Vol 120 (2007): Proceedings of the Florida State Horticultural Society

Shade effects on salinity tolerance of 'Valencia' orange trees on rootstocks with contrasting salt tolerance

James P. Syvertsen
University of Florida
Published December 1, 2007
  • Cl-,
  • Na ,
  • photosynthesis,
  • stomatal conductance,
  • water use effi ciency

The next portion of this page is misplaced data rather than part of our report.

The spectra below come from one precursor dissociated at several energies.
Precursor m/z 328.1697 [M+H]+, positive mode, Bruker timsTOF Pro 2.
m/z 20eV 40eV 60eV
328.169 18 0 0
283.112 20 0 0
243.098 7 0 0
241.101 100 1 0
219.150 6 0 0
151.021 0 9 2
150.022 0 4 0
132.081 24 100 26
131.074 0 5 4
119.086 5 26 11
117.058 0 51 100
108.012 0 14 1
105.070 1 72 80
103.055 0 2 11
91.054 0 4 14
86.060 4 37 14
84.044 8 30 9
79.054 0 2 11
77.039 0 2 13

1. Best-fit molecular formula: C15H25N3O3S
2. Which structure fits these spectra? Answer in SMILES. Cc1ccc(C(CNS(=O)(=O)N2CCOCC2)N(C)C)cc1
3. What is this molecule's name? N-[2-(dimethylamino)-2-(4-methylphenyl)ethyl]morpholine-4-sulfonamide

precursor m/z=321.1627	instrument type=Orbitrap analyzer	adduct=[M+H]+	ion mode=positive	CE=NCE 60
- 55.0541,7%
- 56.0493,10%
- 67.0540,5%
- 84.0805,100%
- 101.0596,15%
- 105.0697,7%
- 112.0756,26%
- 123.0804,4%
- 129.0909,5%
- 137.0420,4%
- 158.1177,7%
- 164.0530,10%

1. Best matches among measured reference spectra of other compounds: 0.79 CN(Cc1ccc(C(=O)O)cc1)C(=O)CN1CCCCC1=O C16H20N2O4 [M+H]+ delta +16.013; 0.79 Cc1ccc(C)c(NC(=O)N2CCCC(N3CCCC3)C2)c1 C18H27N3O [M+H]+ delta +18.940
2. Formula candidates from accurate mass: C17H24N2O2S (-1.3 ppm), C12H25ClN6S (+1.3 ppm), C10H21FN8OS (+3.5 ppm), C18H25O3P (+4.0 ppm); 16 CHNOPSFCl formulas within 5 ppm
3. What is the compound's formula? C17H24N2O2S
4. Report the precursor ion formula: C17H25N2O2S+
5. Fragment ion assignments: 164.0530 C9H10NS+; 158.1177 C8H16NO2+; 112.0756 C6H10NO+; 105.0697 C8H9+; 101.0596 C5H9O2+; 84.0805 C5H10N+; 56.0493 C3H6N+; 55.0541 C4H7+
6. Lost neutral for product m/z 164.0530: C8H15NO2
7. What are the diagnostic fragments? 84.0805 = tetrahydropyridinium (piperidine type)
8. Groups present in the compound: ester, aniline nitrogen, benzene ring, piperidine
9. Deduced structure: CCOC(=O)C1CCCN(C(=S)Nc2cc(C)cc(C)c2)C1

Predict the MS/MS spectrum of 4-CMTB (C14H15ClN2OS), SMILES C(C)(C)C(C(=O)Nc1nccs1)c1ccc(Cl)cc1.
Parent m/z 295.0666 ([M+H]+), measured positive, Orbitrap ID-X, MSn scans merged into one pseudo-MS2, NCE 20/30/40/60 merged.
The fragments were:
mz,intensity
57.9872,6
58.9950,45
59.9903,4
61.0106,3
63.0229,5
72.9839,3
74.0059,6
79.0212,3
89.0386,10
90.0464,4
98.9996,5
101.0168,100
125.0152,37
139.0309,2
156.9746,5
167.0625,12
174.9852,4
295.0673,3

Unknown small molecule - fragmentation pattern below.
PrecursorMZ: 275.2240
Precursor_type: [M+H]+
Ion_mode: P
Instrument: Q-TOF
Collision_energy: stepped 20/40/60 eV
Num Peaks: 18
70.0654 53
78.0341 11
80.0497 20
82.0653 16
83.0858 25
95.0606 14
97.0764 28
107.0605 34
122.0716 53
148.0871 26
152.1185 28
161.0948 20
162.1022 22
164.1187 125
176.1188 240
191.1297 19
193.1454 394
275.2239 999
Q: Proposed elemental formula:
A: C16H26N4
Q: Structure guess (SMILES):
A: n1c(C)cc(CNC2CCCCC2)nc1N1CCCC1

To gain insights into mechanisms of salt tolerance we studied the effect of shading during salnity stress using well-fertilized 2-year-old potted 'valencia' orange trees on either Cleopatra mandarin (Cleo, relatively salt tolerant) or Carrizo citrange (Carr, relatively salt sensitive) rootstocks grown in Candler fine sand. We wanted to determine if shading could reduce the negative effects of salinity stress. Trees were grown either under 50% shadecloth or left unshaded in full sun light. Half of the trees in sun and shade were salinized with 50mm Cl- during two 9-week salinity periods in the spring and fall, interrupted by our normal 11-week summer rainy period, while the other half recieved no salinity treatment. The shade treatment generally reduced midday leaf termpature and evaportive demand while the salinity treatment reduced growth. In non-salinized trees, the shade effect increase midday photosynthesis and stomatal conductance but not leaf transpiration.Shade also increased growth of trees on Cleo. Shade decreased Cl- concentrations in leaves of salinized CArr trees shaded than for sun-exposed trees. Shaded trees on both rootstocks had higher leaf Na+ than sun-exposed trees after the first salinity period and this shade-induced elevated leaf Na+ persisted after the second salinity period in trees on Carr. Although shading reduced Cl- accumulation in 'Valencia' on Carr, shadinng did not alleviate the negative effects of salinity on growth and Na+ accumulation in trees on either rootstock.